FOR seven days in June, a quiet valley in Broad Chalke is transformed into the world’s largest history festival – and this year’s Daily Mail Chalke Valley History Festival promises to be even more exciting and stimulating, bringing history to life from the horrors of the Black Death to the challenges of staying sane in the age of populism.
Historian Peter Frankopan, author of the best selling The Silk Road”, says: “What you do is just brilliant – and so important for us historians, especially for those of us teaching at universities where funding for humanities is under real threat.”
From Monday 24th to Sunday 30th June, the festival is a unique combination of more than 150 talks, discussions and topical debates featuring internationally respected academics, historians, archaeologists, broadcasters and novelists, alongside a vast living history encampment.
Participants this year include the Dorset-based best-selling crime novelist Minette Walters, talking about the sequel to her magnificent debut historical novel, The Last Hours, about the early months of the Black Death in the south west, former foreign and war correspondent Martin Bell, Britain’s first female black professor of history Olivette Otele, and Ralph Northumberland, talking about the Percy family and Alnwick Castle. Comedian and actor Harry Enfield will be a panellist on the ever-popular comedy panel show, Histrionics, on the Friday night.
Festival favourites and well-known names returning this year include Neil Oliver, Victoria Hislop, Dan Snow, Kate Williams, Antonia Fraser, Jacob Rees-Mogg, Tracy Borman, Ben Macintyre, David Owen, Ian Hislop, Anita Anand and Niall Ferguson. The second CVHF Directors’ Lecture will be given by Rania Abouzeid, the internationally acclaimed journalist and Middle East expert, talking about the catastrophic civil war in Syria. International award-winning author and TED Global speaker Elif Shafak will ask how we remain sane in the age of populism.
The 75th anniversary of the D-Day landings will be marked at Chalke Valley this year and, to open the festival, there will be a special D-Day 75 morning to commemorate all those who fought in the Normandy campaign. For the first time, the festival will also be recreating a World War II trench. The scene will be set in late June in 1944 and members of the public will be thrown into a fly-on-the-wall scenario that will demonstrate the equipment, conditions and dangers facing British troops on the Normandy frontline. On the Sunday, there will be at least one talk linked to D-Day at every session.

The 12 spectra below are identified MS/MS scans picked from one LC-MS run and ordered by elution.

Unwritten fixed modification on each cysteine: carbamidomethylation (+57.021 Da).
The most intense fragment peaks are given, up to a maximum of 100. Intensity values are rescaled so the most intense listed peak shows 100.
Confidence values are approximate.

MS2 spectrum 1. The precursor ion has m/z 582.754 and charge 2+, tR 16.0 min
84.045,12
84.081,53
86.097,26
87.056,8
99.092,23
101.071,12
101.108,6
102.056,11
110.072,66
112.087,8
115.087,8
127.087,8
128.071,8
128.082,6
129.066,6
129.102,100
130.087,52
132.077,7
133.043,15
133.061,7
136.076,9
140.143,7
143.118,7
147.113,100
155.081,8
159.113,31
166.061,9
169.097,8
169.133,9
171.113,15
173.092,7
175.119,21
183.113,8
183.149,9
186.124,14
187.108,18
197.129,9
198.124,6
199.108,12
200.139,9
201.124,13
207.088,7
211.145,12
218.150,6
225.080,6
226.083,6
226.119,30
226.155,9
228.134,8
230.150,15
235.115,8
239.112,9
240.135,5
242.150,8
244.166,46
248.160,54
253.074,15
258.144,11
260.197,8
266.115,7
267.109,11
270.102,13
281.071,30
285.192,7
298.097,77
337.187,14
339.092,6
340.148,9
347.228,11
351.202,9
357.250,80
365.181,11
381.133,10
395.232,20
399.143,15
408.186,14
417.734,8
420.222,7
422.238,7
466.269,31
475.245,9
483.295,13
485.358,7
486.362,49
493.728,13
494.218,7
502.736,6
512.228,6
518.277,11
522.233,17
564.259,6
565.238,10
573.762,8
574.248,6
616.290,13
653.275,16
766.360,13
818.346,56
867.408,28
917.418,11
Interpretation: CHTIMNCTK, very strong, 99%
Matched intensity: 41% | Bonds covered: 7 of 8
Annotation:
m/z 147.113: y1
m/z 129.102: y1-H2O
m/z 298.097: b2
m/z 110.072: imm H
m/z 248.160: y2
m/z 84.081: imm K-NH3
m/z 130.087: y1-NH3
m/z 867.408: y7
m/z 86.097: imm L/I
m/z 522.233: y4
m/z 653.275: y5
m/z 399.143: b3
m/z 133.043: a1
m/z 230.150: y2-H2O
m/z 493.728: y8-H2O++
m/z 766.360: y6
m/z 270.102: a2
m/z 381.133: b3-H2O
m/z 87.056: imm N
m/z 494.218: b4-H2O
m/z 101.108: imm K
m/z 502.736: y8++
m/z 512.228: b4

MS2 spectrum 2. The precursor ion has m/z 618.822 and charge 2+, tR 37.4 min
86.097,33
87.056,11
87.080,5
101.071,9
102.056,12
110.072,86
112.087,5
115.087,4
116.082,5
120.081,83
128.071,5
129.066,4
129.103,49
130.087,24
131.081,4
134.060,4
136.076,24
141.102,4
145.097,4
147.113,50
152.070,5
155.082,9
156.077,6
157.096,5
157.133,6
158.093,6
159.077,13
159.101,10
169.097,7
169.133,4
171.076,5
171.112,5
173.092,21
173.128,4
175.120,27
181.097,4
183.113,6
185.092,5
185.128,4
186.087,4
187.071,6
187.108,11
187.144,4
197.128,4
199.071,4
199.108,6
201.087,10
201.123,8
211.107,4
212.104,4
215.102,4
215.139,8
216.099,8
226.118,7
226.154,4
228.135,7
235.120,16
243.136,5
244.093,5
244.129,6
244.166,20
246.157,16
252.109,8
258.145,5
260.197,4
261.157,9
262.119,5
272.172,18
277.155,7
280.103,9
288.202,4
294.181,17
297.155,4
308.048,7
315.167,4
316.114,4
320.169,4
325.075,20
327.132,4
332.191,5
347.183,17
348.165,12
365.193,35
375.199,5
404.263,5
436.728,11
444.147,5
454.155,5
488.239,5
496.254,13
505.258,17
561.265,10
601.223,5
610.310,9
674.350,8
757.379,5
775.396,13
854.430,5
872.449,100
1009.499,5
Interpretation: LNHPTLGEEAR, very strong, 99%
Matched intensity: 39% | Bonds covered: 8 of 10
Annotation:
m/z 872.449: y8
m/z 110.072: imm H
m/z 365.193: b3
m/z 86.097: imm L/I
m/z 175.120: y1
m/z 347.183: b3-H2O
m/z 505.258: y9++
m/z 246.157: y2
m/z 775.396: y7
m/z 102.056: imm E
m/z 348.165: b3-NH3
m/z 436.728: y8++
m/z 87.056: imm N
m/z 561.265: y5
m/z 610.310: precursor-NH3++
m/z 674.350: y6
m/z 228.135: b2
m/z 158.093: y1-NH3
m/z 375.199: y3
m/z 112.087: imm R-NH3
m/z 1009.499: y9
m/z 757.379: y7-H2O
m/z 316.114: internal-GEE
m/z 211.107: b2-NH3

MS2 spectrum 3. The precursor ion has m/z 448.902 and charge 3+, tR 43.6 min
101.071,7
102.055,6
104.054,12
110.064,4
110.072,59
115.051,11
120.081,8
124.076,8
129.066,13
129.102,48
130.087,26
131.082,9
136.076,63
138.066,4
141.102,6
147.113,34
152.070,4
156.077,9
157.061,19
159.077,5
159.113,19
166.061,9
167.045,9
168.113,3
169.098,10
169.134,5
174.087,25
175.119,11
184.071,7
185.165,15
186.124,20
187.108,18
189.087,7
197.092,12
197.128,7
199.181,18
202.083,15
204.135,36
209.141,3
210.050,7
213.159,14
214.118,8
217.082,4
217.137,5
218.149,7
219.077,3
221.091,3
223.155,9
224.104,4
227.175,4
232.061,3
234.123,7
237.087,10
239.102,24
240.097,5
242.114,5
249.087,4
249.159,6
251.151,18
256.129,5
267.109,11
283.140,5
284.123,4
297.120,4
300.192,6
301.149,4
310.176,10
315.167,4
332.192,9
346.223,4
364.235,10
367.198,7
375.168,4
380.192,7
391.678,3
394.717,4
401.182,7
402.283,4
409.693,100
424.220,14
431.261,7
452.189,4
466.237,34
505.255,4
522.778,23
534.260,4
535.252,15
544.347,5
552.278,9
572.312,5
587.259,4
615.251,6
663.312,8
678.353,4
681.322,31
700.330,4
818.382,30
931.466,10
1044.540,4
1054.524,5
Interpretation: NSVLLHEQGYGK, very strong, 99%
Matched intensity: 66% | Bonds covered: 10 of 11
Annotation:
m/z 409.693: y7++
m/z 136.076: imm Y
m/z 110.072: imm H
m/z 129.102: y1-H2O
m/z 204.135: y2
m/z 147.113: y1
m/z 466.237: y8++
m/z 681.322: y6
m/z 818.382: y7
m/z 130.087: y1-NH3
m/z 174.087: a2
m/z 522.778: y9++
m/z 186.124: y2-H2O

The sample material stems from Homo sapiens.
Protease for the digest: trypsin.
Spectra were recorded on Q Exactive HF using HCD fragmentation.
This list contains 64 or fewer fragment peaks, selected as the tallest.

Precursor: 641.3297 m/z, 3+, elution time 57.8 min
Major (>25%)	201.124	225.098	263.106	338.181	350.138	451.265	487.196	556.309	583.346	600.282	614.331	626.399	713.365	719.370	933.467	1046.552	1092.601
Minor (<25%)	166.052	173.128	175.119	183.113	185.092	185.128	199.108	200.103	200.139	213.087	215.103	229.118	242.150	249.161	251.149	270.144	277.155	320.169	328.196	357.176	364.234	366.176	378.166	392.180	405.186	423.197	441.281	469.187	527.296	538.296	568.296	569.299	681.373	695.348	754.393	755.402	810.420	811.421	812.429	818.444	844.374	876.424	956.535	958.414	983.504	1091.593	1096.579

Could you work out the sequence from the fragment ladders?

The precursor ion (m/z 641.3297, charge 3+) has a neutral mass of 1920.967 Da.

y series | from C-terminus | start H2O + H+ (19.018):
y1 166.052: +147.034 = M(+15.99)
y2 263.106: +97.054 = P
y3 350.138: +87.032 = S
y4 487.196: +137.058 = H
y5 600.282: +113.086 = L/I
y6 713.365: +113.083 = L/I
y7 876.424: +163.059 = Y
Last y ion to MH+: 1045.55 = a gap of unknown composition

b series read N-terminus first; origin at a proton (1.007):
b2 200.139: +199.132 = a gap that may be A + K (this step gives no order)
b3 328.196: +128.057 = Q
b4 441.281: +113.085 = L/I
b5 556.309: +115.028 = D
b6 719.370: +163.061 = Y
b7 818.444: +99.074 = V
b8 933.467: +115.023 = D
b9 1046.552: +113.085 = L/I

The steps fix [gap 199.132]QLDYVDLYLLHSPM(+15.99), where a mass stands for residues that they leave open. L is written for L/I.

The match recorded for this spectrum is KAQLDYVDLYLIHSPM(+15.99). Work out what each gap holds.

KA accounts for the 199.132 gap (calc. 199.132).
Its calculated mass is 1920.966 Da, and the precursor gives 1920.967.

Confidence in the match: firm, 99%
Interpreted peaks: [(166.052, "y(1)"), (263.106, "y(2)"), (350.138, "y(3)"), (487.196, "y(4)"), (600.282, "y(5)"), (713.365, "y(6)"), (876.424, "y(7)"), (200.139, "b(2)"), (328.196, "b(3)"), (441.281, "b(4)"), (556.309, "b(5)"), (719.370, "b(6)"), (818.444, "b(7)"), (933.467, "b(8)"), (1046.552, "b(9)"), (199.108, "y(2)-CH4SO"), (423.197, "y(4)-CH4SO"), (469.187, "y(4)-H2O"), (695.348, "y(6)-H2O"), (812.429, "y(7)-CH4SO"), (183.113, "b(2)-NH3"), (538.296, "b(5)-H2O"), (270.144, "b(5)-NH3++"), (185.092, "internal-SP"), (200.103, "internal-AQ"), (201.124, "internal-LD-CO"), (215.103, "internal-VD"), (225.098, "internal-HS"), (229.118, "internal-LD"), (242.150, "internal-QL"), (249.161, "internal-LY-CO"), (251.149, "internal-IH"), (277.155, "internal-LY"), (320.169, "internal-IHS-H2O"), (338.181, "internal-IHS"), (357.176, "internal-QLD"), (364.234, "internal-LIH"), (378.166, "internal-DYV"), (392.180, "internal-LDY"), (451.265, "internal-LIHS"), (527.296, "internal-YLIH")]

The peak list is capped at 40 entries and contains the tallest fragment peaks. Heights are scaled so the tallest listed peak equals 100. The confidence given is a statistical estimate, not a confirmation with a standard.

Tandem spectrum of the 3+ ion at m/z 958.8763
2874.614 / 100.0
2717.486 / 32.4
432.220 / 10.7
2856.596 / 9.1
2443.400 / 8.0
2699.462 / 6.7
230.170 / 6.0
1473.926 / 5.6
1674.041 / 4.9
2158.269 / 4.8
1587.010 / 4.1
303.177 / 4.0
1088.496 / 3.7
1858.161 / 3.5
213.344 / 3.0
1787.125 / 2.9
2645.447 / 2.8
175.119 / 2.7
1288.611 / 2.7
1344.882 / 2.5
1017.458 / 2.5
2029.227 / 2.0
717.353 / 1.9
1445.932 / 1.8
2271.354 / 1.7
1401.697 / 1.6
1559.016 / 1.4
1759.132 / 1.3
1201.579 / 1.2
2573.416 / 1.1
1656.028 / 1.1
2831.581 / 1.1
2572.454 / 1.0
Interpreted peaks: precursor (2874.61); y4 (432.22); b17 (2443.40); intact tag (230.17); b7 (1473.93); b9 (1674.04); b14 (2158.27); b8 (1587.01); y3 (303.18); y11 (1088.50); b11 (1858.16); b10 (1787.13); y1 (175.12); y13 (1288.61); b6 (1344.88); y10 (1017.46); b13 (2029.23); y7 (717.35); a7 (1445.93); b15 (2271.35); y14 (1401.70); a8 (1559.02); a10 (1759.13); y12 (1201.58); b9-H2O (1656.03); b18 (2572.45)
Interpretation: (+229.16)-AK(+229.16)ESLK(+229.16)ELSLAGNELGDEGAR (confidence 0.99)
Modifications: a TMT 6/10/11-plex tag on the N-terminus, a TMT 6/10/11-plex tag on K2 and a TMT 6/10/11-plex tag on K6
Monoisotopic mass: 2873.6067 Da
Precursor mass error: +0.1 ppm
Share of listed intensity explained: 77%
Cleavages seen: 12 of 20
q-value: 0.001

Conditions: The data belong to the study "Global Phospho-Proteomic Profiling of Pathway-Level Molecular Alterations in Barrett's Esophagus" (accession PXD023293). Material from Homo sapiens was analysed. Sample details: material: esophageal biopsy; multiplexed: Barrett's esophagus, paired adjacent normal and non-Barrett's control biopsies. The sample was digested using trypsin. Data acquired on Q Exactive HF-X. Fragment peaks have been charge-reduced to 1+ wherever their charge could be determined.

In addition, the festival is creating a giant scale replica of the Hawker Typhoon aircraft, or the ‘Tiffy’ as it was known. This iconic wartime fighter plane will be dominating the hills surrounding the Chalke Valley this summer. Perched on the crest of the hill, overlooking the main festival site, the plane will be four times the size of the original and will dominate the local landscape. Built in partnership with QinetiQ at the MOD Boscombe Down, and working alongside universities, colleges and schools across the region, this will be the largest and most accurate model World War II fighter plane ever built.
Against the backdrop of widespread political uncertainty and cultural change, it has never been more relevant to understand the rich and varied history of the British Isles. With this in mind, a major new five-year project, threading together the different strands of Britain’s history, will also be launched this year. Britain: The Thread of History 1603-2016 aims to link together many of the different strands of Britain’s story in a series of 35 talks, downloadable podcasts and chapters, which will combine into a single-volume book, published by Bantam Press in 2023. One copy of the book will be donated to every secondary school in the country.